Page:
Forensic Inspiration
Written by Dave Menshew   


BEGINNING IN 2006 with 156 students, James C. Enochs High School in Modesto, Calif. opened the nation’s only four-year forensic biotechnology program at the high-school level. Spring-boarding off existing student interest in television shows such as CSI, Bones, Cold Case Files, and The First 48, this nationally recognized program teaches students laboratory skills that are transferrable to future collegiate and occupational applications. At the same time, the program has produced outstanding student achievement. Currently there are more than 360 students in the program who achieve higher standardized test scores in multiple subjects compared to their same-school, district, and state peers.

Zombies add engagement

At California State University, Stanislaus, program students dressed as zombies and created post-apocalyptic scenes to demonstrate the application of blood spatter analysis, crime scene analysis, and ballistics.


The program has also used popular interest in zombies as a way to study blood spatter, disease transmission, crime scene analysis, and ballistics. In the spring of 2014, program students were invited to California State University, Stanislaus to share their forensic activities at a public science-outreach event. Hundreds of visitors enjoyed three university classrooms set up as post-apocalyptic scenes. The zombies were prepared by professional makeup artists and engaged learners of all ages in core forensics and biotechnology concepts.

High technology, strong academics

Since 2012, the Hitachi Corporation has partnered with the Enochs High School Forensic Biotechnology Program to use scanning electron microscopy (SEM) to enhance the quality of crime scene scenarios. For example, students using the TM3000 TableTop SEM develop realistic story lines and then create electron micrographs that are subsequently used in class activities. Listing experience with this device has been a beneficial addition to students’ college applications.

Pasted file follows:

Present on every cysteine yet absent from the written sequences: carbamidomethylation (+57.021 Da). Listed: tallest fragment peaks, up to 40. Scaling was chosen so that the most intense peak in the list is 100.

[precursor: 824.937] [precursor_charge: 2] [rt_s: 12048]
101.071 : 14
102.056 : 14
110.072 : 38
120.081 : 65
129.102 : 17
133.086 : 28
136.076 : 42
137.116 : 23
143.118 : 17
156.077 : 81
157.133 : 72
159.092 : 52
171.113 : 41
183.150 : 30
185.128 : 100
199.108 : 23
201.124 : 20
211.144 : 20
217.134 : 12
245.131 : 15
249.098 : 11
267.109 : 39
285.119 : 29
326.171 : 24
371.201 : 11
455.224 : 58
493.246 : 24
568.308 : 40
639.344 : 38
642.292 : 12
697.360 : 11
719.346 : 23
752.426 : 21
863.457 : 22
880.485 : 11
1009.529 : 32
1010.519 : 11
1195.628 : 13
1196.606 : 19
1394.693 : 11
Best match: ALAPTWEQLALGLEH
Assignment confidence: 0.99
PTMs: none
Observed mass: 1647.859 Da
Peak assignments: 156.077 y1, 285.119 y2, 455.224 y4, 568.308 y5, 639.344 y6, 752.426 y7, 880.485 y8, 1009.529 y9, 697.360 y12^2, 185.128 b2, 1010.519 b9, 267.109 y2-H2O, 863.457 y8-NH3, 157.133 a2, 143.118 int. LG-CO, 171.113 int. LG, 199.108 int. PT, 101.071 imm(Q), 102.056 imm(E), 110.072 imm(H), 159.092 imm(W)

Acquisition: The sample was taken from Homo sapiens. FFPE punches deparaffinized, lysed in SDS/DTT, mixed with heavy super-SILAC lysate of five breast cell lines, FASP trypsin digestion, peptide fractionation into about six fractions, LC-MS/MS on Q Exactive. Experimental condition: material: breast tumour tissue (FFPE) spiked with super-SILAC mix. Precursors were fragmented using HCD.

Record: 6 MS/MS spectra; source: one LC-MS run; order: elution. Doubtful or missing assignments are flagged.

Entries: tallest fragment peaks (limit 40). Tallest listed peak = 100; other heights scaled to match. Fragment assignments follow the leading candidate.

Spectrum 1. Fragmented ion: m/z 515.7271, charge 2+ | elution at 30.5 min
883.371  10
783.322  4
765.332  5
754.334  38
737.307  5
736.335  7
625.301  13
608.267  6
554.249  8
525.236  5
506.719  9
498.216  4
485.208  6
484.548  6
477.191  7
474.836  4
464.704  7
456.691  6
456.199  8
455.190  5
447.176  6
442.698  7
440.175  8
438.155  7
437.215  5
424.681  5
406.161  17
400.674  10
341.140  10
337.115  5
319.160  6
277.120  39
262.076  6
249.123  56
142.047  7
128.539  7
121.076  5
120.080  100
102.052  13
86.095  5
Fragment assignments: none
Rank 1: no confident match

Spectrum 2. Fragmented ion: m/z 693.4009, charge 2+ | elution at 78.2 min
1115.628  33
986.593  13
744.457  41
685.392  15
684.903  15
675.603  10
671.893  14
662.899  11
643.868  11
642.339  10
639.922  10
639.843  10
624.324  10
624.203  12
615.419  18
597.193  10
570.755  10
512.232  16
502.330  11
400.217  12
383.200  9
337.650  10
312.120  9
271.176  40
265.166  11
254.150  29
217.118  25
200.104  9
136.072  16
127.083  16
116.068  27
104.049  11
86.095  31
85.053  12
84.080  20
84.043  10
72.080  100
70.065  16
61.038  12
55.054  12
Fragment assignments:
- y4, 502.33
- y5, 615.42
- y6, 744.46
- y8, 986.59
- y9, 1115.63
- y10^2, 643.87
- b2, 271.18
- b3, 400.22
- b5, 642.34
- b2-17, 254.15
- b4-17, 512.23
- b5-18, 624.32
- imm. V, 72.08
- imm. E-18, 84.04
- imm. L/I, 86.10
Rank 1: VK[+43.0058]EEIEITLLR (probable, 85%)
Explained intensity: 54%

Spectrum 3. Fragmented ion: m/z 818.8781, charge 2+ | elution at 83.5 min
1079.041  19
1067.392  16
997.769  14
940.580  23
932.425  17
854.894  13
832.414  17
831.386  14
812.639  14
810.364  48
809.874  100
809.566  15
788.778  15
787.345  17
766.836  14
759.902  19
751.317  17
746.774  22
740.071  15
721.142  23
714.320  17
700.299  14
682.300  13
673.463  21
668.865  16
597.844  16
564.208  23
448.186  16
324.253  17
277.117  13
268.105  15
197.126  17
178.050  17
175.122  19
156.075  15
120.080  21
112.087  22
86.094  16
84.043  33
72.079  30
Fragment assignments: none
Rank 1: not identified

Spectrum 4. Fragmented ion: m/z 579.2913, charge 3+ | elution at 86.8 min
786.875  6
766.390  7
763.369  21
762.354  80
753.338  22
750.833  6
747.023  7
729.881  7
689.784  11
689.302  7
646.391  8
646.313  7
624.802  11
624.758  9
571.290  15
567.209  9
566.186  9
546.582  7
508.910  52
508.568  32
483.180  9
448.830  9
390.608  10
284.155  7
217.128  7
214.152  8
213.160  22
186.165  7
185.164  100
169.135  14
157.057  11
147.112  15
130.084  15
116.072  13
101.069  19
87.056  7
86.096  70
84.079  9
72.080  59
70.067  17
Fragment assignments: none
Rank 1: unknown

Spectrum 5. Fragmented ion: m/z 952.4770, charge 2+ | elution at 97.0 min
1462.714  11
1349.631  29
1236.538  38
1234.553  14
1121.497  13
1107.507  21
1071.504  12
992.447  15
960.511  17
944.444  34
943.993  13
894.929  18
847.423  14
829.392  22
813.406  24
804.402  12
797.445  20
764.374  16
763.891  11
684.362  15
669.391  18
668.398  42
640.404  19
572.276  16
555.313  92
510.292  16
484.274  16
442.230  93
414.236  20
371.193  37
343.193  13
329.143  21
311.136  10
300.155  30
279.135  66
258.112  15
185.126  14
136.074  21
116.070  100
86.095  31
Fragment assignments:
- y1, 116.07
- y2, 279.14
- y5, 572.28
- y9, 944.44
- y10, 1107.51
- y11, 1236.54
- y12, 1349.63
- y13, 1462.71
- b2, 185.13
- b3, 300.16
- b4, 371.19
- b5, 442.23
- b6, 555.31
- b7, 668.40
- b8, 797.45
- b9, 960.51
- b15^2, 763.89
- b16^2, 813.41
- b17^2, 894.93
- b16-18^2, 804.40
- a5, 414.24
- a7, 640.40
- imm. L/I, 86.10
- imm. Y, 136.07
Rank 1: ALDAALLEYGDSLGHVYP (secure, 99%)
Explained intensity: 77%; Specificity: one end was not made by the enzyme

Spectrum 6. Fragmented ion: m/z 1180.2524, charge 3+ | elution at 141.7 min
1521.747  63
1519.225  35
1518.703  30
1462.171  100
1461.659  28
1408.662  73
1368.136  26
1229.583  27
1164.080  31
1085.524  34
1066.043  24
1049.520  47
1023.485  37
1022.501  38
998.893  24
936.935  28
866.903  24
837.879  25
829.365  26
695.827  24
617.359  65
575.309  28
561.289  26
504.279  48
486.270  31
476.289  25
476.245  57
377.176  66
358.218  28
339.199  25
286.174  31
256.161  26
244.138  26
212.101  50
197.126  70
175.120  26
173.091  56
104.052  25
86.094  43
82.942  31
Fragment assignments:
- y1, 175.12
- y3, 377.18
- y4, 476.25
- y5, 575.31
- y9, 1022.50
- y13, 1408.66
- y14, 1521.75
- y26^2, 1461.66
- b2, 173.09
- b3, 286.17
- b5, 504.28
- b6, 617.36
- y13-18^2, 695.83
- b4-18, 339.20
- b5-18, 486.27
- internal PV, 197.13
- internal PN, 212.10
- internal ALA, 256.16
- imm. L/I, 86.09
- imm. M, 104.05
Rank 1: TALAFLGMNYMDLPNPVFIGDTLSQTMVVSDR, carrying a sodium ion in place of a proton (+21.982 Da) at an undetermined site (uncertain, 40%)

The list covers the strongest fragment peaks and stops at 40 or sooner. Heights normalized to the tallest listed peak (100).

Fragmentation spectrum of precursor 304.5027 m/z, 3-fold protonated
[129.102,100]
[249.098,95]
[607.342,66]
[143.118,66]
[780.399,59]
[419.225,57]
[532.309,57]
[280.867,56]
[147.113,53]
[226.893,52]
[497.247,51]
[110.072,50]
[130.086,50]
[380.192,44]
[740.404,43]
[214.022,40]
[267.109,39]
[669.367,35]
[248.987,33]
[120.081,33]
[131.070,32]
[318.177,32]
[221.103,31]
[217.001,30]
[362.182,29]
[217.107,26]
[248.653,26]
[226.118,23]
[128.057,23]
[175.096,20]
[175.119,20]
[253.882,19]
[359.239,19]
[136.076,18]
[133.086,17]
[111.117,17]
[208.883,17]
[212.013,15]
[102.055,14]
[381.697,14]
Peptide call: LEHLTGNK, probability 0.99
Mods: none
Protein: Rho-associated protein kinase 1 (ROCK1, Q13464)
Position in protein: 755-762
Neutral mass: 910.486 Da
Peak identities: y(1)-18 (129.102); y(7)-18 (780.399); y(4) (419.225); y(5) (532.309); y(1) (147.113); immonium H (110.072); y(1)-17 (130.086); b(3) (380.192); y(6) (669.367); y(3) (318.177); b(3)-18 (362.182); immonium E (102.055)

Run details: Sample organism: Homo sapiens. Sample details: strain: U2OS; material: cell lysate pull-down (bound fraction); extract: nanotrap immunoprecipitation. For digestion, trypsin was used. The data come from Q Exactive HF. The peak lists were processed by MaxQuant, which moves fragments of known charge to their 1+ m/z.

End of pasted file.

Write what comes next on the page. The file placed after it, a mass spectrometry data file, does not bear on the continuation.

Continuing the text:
Using the Forensic Science for High Schools text by Barbara Deslich and John Funkhouser (Kendall/Hunt, 2006), students enjoy a variety of activities including evidence types, fingerprinting, hair and fibers, and blood typing. During labs, students keep legal laboratory notebooks with university-level write-ups. In some cases, these books have been honored as proof of skills at the university level.

Students add to their skills with DNA amplification and gel electrophoresis lab activities. As of spring 2014, the program has a highly equipped educational polymerase chain reaction lab with each of its ten lab stations having mini thermal cyclers linked to new, high-quality HP laptops for real-time experiment display.

Since 2010, the program has contracted forensic teacher Mark Okuda, co-author of A Hands-On Introduction to Forensic Science: Cracking the Case (CRC Press, 2014), to develop innovative lessons on such topics as the Kennedy assassination and 9/11. Students are highly engaged through interesting scenarios, whole-class activities, and demonstrations. Okuda’s labs were field tested with Enochs High program students.

Students have taken what they have learned about forensics to partnerships structured from kindergarten to the university level. For example, during the 2013-14 school year, students in the program used several of the core forensic concepts to visit with elementary schools, middle schools, and high schools, as well as a local university campus, to teach their peers.

Partnerships are key

Using numerous partnerships with law enforcement, education, and industry, the program offers a wide variety of learning opportunities for its student population. For example, using an engagement technique called “evidence bags,” students work in teams to explain a set of items that represent either a victim or perpetrator involved in a crime. It is the students’ task to tell what the items tell them about the person in question, how this relates to the crime described, and how they would defend their findings in a court of law.

Students often pursue their forensic learning outside of the classroom; a representative group participated in simulated active-shooter training for a local city police force assisting with crime scene scenarios and officer training in 2013.

The program has been fortunate to have the support of local agencies and organizations. For example, the biotechnology curriculum development has been supported by University of California, Davis; San Jose State University; University of the Pacific; and Merced College. Forensic teacher training has been provided by the American Association of Forensic Scientists at the U.S. Department of Justice facilities in San Jose and Sacramento, Calif. The Stanislaus County Coroner’s Office, American River College, City of Modesto and Stanislaus County Sheriff have all provided learning support for the program. These experiences have informed instruction and have helped to make the forensic lessons authentic.